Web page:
Twiddle-factor-based FFT for microcontrollers

This version of FFT algorithm has been tested with success on a various microcontrollers (AVR – including ATtiny13, STM32 and ESP8266). The code is relatively simple and short what makes it easy to port to other programming languages / microcontrollers. In this tutorial I will open the black-box and show you some practical information about how this algorithm works and how to use it in your projects. I really recommend to make an experiments with different signal frequencies, sampling frequencies and number of N-points.

What You Need

To make it easier to understand and reproduce on your desktop I have created an example codes in Python. So, you need a computer and Python (version >= 2.7) with matplotlib package installed.

Generating Signal Samples

At first, we need to produce some example data. Bellow is the function that helps to generate a signal samples. You can pass signal frequency and sampling frequency as an argument.

#!/usr/bin/env python

import math
from matplotlib import pyplot

def signal(signal_frequency, sampling_frequency, volume=1.0, duration=1.0):
    samples = []
    samples_per_cycle = int(sampling_frequency/signal_frequency)
    samples_number = int(sampling_frequency * duration)
    for i in range(samples_number):
        sample = 255 * volume
        sample *= math.sin(math.pi * 2.0 * (i % samples_per_cycle) / samples_per_cycle)
        samples.append(int(sample))
    return samples

signal_frequency = 8000
sampling_frequency = 44100
duration = 100. / sampling_frequency
samples = signal(signal_frequency, sampling_frequency, 1.0, duration)

pyplot.plot(samples)
pyplot.ylabel('Amplitude')
pyplot.xlabel('Signal')
pyplot.show()

Computing FFT Twiddle Factors

Bellow is an implementation of Euler’s Formula for twiddle factors.

#!/usr/bin/env python

import math
from matplotlib import pyplot

def twiddle_factors(N):
    return [math.cos(n*2*math.pi/N) for n in range(N)]

N = 100 # N-points
factors = twiddle_factors(N)

pyplot.plot(factors)
pyplot.xlabel('Twiddle Factors')
pyplot.show()

FFT Algorithm

Finally, the FFT algorithm do samples processing. The output result is a power spectrum of the signal.

#!/usr/bin/env python

import math
from matplotlib import pyplot

def twiddle_factors(N):
    return [math.cos(n*2*math.pi/N) for n in range(N)]

def signal(signal_frequency, sampling_frequency, volume=1.0, duration=1.0):
    samples = []
    samples_per_cycle = int(sampling_frequency/signal_frequency)
    samples_number = int(sampling_frequency * duration)
    for i in range(samples_number):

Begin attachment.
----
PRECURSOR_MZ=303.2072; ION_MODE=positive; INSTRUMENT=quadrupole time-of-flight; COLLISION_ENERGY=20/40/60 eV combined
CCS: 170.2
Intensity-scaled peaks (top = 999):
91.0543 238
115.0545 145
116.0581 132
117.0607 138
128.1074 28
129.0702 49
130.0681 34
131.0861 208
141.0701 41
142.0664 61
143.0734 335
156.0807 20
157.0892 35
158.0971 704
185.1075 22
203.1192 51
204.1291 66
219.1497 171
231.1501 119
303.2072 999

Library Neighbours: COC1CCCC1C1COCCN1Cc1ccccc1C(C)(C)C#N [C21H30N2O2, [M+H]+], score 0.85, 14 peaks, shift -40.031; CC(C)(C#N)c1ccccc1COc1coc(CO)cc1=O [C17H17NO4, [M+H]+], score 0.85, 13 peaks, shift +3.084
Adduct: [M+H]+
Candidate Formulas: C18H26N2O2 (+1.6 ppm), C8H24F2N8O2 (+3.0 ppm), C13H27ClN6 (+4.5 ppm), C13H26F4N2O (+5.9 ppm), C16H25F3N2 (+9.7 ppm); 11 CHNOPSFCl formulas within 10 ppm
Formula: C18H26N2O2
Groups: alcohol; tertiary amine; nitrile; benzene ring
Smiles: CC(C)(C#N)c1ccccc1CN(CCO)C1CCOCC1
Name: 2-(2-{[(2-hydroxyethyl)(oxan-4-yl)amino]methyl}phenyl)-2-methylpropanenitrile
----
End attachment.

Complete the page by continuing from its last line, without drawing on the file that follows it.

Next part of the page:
sample = 255 * volume
        sample *= math.sin(math.pi * 2.0 * (i % samples_per_cycle) / samples_per_cycle)
        samples.append(int(sample))
    return samples

def fft(samples, N):
    twiddle = twiddle_factors(N) # prepare factors for N-points
    offset = 3 * N / 4 # index offset for sin (const for N-points)
    re = [0.0] * N
    im = [0.0] * N
    power = [0.0] * N # spectrum power
    for k in range(N/2): # N/2 because of Nyqist rule
        a, b = 0, offset;
        for n in range(N):
            re[k] += samples[n] * twiddle[a % N]
            im[k] -= samples[n] * twiddle[b % N]
            a += k
            b += k
        power[k] = re[k] * re[k] + im[k] * im[k];
    return power

N = 100 # N-points
signal_frequency = 8000
sampling_frequency = 44100
duration = N * 1. / sampling_frequency
samples = signal(signal_frequency, sampling_frequency, 1.0, duration)
power_spectrum = fft(samples, N)

pyplot.plot(power_spectrum)
pyplot.xlabel('Power Spectrum')
pyplot.show()

Calculating Frequency Bands

for index in range(N):
     print("frequency(%d)=%d[Hz]" % (index, sampling_frequency * index/N))

...
[0] freqency=0[Hz], power=0
[1] freqency=441[Hz], power=0
[2] freqency=882[Hz], power=0
[3] freqency=1323[Hz], power=0
[4] freqency=1764[Hz], power=0
[5] freqency=2205[Hz], power=0
[6] freqency=2646[Hz], power=0
[7] freqency=3087[Hz], power=0
[8] freqency=3528[Hz], power=0
[9] freqency=3969[Hz], power=0
[10] freqency=4410[Hz], power=0
[11] freqency=4851[Hz], power=0
[12] freqency=5292[Hz], power=0
[13] freqency=5733[Hz], power=0
[14] freqency=6174[Hz], power=0
[15] freqency=6615[Hz], power=0
[16] freqency=7056[Hz], power=0
[17] freqency=7497[Hz], power=0
[18] freqency=7938[Hz], power=0
[19] freqency=8379[Hz], power=0
[20] freqency=8820[Hz], power=161529539
...

Finding Maximum Value In Power Spectrum

value = max(power_spectrum)
index = power_spectrum.index(value)
print("Maximum value=%d for frequency=%d" % (value, sampling_frequency * index/N))
...
Maximum value=161529539 for frequency=8820
...

References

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